So if you traveled back in time to the Middle Ages or the Renaissance and went to a market in England, you’d probably see an oddly familiar sight: women wearing tall, pointy hats. In many instances, they’d be standing in front of big cauldrons.
But these women were no witches; they were brewers.
They wore the tall, pointy hats so that their customers could see them in the crowded marketplace. They transported their brew in cauldrons. And those who sold their beer out of stores had cats not as demon familiars, but to keep mice away from the grain. Some argue that iconography we associate with witches, from the pointy hat to the cauldron, originated from women working as master brewers.
Just as women were establishing their foothold in the beer markets of England, Ireland and the rest of Europe, the Reformation began. The fundamentalist religious movement, which originated in the early 16th century, preached stricter gender norms and condemned witchcraft.
Male brewers saw an opportunity. To reduce their competition in the beer trade, these men accused female brewers of being witches and using their cauldrons to brew up magic potions instead of booze.
Unfortunately, the rumors took hold.
Over time, it became more dangerous for women to practice brewing and sell beer because they could be misidentified as witches. At the time, being accused of witchcraft wasn’t just a social faux pas; it could result in prosecution or a death sentence. Women accused of witchcraft were often ostracized in their communities, imprisoned or even killed.
Some men didn’t really believe that the women brewers were witches. However, many did believe that women shouldn’t be spending their time making beer. The process took time and dedication: hours to prepare the ale, sweep the floors clean and lift heavy bundles of rye and grain. If women couldn’t brew ale, they would have significantly more time at home to raise their children. In the 1500s some towns, such as Chester, England, actually made it illegal for most women to sell beer, worried that young alewives would grow up into old spinsters.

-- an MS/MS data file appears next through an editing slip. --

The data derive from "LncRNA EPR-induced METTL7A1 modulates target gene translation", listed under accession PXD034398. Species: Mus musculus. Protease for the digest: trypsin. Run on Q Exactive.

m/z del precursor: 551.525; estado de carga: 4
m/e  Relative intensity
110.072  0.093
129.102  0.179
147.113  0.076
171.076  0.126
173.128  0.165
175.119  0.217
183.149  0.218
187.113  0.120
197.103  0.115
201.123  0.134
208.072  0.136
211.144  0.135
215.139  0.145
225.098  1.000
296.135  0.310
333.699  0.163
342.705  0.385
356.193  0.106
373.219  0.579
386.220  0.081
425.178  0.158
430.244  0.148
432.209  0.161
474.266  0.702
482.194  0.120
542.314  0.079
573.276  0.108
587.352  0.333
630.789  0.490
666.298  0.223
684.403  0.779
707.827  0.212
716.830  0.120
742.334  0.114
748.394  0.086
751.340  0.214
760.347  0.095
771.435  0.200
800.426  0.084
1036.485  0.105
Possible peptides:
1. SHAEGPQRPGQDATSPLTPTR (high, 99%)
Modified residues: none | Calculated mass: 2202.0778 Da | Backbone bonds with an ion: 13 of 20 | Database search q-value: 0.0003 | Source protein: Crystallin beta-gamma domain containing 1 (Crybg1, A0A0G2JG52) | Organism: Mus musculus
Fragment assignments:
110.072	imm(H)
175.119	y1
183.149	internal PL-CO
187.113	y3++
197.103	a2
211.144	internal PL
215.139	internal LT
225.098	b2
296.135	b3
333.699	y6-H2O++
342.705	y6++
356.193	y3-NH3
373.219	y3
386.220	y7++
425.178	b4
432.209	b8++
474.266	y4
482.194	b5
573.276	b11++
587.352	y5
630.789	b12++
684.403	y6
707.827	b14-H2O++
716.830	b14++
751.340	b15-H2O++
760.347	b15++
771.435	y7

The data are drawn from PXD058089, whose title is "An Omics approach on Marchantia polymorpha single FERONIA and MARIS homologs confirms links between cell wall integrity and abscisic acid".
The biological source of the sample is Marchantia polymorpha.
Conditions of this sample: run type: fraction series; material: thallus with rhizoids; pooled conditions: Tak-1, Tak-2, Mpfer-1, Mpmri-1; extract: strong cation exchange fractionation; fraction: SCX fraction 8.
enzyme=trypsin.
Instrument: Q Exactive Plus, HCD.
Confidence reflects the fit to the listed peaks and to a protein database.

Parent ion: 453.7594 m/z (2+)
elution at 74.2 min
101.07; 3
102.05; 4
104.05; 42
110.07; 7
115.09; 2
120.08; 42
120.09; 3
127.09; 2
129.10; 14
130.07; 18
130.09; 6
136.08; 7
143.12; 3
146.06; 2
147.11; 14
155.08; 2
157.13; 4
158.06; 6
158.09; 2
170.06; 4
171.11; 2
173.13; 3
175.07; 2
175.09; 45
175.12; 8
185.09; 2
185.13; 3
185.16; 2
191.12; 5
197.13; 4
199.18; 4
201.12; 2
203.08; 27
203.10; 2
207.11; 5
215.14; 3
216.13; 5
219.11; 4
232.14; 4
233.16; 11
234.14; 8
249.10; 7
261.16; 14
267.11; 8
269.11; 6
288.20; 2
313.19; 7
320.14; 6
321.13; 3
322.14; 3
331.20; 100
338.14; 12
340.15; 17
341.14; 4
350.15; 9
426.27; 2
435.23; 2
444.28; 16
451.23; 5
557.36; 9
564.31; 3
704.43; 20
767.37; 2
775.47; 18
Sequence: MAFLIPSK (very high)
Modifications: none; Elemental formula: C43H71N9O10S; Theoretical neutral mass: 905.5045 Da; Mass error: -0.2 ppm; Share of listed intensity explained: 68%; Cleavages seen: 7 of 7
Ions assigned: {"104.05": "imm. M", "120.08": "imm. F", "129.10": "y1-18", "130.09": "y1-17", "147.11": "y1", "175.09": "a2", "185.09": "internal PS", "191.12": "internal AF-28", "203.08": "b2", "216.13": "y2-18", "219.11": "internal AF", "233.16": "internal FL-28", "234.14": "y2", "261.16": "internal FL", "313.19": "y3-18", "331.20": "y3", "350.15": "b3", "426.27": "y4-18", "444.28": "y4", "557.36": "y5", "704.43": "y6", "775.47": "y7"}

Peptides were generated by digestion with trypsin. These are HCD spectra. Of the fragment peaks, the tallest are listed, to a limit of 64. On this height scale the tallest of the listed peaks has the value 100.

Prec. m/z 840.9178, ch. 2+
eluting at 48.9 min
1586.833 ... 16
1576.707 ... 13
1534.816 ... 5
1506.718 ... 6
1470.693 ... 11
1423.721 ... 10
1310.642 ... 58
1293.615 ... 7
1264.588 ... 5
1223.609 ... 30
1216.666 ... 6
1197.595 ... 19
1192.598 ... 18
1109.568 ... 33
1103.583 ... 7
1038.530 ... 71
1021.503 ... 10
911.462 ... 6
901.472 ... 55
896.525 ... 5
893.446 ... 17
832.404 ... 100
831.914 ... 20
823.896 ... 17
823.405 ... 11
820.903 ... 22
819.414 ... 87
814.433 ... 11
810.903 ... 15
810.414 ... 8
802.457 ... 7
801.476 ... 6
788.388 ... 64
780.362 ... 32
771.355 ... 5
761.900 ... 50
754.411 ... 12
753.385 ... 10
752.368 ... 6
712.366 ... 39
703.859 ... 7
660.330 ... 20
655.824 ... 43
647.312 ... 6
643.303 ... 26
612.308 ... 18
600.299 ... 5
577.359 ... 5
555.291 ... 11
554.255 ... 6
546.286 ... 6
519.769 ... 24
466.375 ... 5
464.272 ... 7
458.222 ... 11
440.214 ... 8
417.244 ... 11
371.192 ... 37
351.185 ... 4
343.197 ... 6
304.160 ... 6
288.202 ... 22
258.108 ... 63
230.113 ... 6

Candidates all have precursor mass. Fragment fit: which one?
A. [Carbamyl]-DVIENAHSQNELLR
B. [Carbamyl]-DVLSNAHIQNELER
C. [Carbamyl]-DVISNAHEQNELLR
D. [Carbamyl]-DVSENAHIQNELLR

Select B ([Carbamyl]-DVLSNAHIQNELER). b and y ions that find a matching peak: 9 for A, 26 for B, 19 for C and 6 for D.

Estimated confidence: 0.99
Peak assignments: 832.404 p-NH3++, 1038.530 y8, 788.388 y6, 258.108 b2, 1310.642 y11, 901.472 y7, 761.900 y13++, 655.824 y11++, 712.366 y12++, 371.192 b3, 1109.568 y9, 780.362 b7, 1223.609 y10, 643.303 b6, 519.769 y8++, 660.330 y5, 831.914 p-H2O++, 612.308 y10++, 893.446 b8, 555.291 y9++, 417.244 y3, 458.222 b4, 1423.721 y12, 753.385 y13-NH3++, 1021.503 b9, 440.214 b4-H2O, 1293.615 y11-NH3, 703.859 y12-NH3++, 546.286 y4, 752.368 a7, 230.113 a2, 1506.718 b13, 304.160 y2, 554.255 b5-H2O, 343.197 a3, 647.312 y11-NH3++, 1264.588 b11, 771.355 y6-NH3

Men still run the show
The iconography of witches with their pointy hats and cauldrons has endured, as has men’s domination of the beer industry: The top 10 beer companies in the world are headed by male CEOs and have mostly male board members.
This gender bias seems to persist in smaller craft breweries as well. A study at Stanford University found that while 17 percent of craft beer breweries have one female CEO, only 4 percent of these businesses employ a female brewmaster—the expert supervisor who oversees the brewing process.
It doesn’t have to be this way. For much of history, it wasn’t.
Editor’s note, March 10, 2021: This article has been updated to acknowledge that it isn’t definitively known whether alewives inspired some of the popular iconography associated with witches today. It has also been updated to correct that it was during the Reformation that accusations of witchcraft became widespread.
This article was originally published on The Conversation. Read the original article.